Like the Selçuks, the Mongols were eventually overthrown, their place taken by the local Karamanoğlu dynasty whose lasting gift to the town was the magnificent Ak Medrese. This was built in 1409 for Alaeddin Ali Bey, who no doubt rode around town inspecting the surviving mosques before opting to pay for a building whose doorway would outstrip in exuberance anything that had  gone before. It now serves as a cafe cum handicrafts sales outlet.

nigde3The Ottomans captured Niğde in 1467 and most of the other mosques date from their long period of domination. The most striking relic of their time in power is the 80-metre-long, windowless bedesten (market hall) situated right beside the Sungur Bey Cami and also inaccessible. Worth seeking out, too, is the 18th-century Kiğılı Cami in the bazaar whose pretty little stone bird-house is very popular with nesting sparrows.

Dating back to 1902, the clocktower that dominates the citadel also forms part of the Ottoman legacy having been built, ike many other examples, to celebrate Abdülhamid II's 25th year as sultan. 

In late Ottoman times Niğde had a large Christian population, most of whom lived in the Eski Saray Mahallesi, east of the Sungurbey Cami. Here stand the locked and vandalized remains of two huge 19th-century churches, one of them (Merkez Kilise, 1861) surrounded on three sides by a fine portico. If you can manage to get a peek through the windows you'll see that the ceiling frescoes survive largely intact. 

Also in the Eski Saray Mahallesi are the town’s last remaining stone houses, most of them derelict. 

Niğde’s museum (closed Mondays) may not be large but it is very well presented with a fine reconstruction of one of the Chalcolithic houses excavated at Köşk Höyük, near Kemerhisar.

Most visitors, however, will be more mesmerized by the four 10th or 11th-century mummies which form the museum’s gruesome centrepiece. One is the body of an adult female, perhaps recovered from the Yilanlı Kilisesi (Church with a Snake) in the Ihlara Valley, near Aksaray. Even more poignant are the remains of four tiny children still in their burial robes and bonnets which seem to have been excavated from the Çanlı Kilisesi at Akhisar, also near Aksaray. Some might think they are long overdue a return to their graves.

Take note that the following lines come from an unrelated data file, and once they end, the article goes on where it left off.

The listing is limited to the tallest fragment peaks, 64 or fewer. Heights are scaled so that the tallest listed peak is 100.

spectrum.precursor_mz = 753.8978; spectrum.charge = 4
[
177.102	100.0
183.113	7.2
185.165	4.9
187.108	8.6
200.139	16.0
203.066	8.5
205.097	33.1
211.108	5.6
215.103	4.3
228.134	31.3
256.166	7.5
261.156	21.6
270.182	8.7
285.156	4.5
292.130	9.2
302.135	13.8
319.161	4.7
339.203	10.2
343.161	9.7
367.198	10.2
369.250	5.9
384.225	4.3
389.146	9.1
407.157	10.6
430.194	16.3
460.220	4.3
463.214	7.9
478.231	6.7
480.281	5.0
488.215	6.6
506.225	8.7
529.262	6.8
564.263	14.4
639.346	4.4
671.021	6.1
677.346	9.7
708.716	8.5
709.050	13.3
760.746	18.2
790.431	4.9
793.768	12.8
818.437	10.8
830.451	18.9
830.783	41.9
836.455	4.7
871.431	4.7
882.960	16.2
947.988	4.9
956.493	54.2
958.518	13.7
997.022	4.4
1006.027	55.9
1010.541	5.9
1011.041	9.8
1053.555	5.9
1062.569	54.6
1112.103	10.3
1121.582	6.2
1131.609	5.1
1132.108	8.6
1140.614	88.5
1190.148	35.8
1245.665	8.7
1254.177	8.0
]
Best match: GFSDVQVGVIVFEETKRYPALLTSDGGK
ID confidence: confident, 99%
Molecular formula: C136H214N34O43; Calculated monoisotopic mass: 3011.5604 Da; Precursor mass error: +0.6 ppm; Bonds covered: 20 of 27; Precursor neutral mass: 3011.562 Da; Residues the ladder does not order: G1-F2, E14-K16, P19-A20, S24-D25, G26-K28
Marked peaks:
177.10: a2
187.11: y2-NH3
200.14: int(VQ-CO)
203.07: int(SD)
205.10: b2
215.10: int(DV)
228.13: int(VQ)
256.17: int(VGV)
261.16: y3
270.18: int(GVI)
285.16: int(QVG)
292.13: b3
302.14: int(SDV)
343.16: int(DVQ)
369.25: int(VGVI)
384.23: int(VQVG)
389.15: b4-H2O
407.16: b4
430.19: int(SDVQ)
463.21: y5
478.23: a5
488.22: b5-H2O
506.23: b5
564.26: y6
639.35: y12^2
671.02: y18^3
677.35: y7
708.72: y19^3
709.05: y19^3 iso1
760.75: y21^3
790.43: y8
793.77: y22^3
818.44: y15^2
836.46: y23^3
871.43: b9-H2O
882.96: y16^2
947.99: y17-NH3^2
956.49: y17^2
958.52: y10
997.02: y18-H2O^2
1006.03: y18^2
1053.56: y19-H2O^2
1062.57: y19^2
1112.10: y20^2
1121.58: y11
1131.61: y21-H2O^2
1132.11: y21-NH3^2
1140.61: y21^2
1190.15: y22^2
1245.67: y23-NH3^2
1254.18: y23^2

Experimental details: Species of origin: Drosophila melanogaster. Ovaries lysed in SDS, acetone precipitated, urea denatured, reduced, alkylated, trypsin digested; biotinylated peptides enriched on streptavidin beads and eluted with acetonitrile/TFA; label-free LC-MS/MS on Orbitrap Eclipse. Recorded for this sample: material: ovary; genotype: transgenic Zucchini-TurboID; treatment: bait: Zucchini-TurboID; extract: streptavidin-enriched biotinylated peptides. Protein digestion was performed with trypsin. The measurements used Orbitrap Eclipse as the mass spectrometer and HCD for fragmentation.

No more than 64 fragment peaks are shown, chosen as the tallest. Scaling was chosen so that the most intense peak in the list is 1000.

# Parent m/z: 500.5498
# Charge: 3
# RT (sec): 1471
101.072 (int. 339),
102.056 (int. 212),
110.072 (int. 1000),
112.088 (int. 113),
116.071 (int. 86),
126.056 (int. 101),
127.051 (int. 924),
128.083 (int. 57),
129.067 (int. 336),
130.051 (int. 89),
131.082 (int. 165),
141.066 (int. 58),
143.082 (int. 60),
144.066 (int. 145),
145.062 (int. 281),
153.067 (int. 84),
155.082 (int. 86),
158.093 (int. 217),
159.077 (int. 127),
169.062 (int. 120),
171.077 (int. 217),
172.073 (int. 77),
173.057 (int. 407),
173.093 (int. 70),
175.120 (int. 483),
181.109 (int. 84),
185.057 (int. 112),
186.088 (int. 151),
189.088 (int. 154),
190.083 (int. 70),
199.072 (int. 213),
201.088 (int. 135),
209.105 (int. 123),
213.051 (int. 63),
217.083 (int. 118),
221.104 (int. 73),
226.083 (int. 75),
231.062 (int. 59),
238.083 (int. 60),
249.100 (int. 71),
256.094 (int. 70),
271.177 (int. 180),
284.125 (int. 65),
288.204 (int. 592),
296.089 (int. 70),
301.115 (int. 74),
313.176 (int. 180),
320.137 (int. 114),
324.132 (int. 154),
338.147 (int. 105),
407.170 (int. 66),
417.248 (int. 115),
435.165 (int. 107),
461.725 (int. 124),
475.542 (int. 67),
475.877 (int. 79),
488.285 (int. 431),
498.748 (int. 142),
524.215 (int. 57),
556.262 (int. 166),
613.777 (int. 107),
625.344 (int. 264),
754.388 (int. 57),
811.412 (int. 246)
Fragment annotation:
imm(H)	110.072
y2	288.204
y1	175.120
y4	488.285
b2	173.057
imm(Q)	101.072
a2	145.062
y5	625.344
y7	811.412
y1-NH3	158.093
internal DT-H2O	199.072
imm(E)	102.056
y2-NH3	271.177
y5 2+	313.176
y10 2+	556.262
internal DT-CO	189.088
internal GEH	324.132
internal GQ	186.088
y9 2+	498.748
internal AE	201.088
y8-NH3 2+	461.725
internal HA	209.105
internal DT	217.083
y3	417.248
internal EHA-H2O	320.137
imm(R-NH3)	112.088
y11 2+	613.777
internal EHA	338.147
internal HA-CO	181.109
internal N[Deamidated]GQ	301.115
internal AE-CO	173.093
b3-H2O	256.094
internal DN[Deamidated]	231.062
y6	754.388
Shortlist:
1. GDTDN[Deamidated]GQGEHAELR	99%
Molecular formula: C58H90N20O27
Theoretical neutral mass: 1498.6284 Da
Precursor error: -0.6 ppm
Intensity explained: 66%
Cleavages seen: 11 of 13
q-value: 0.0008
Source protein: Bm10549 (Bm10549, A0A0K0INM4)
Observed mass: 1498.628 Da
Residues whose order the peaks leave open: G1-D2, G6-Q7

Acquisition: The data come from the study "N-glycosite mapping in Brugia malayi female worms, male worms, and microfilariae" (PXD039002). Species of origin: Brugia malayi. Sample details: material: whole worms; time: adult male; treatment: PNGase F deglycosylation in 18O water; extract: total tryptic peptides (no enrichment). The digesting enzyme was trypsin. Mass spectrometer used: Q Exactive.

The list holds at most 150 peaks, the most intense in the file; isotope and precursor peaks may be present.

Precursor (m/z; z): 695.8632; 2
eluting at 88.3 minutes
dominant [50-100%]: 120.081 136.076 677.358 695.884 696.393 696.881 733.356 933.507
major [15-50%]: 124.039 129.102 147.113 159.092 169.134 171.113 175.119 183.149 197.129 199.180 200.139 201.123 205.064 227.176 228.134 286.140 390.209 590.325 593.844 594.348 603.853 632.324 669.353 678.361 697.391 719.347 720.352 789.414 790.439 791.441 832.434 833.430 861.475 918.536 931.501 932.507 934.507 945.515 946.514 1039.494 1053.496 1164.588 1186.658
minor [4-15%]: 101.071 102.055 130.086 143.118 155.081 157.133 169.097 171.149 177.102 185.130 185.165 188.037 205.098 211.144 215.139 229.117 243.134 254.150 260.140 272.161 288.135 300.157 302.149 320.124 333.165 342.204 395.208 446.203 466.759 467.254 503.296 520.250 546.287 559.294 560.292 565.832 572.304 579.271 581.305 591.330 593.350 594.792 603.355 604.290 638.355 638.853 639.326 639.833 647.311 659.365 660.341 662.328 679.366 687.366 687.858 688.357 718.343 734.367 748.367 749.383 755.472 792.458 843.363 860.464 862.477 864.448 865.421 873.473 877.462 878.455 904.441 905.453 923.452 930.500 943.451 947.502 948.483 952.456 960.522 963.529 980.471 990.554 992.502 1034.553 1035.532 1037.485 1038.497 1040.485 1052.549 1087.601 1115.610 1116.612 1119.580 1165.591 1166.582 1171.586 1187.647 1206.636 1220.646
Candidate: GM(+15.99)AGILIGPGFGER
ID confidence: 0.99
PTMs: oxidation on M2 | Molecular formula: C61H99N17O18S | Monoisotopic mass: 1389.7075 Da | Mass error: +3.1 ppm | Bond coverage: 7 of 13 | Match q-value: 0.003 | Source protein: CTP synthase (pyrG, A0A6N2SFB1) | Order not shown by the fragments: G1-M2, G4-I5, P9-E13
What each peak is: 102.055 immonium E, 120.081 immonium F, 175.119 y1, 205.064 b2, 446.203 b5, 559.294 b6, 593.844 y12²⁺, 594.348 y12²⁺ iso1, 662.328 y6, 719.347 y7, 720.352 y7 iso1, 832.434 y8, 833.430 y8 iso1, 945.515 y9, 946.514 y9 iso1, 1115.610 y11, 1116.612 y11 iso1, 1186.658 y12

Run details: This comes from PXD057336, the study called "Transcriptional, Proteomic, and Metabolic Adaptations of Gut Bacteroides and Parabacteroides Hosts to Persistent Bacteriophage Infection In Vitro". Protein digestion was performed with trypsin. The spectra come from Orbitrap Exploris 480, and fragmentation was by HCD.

Eating and drinking

While Niğde is hardly a culinary hotspot it has plenty of straightforward lokantas and cheapy döner places. I also found my footsteps constantly drawing me back to the Park Cafe, a lovely shady tea garden right beside the Dışarı Cami.


Niğde has a fairly limited choice of hotels, none of them perfect. One other option might be to stay in the Öğretmen Evi (Teachers' House), a grand building tucked up in an alley close to the main square. 

Grand Hotel Nigde $$$

Hotel Nahita $$

Şahinler Hotel $

Transport info

Niğde is accessible by regular bus from Nevşehir or much less frequently from Adana.

The local bus station is still within walking distance of the town centre whereas the intercity bus station is not, so travelling by local bus from Nevşehir to Niğde and vice versa tends to make the most sense. 

The local bus station is an absolute tip, one of the grungiest places to wait for transport in the country. Some buses don't even leave from it - the Ulukışla and Yeşilburç buses leave from different places in the town centre while Bor, Kemerhisar and Fertek buses can be picked up from in front of it. nigde10Inlaid panel from original mimber of Sungurbey Cami, now in Dışarı Cami

Day trip destinations

There are lots of places to visit in the vicinity of Niğde. The most obvious places to go are Eski Gümüşler and Kemerhisar but many villages withing a few kilometres of the town centre also repay a short visit. 

Aktaş (Eski Andaval)

Aladağları Milli Parkı (National Park)




Eski Gümüsler









Read more about the area: http://www.todayszaman.com/news-347888-cappadocias-deep-south-nigde-and-bor.html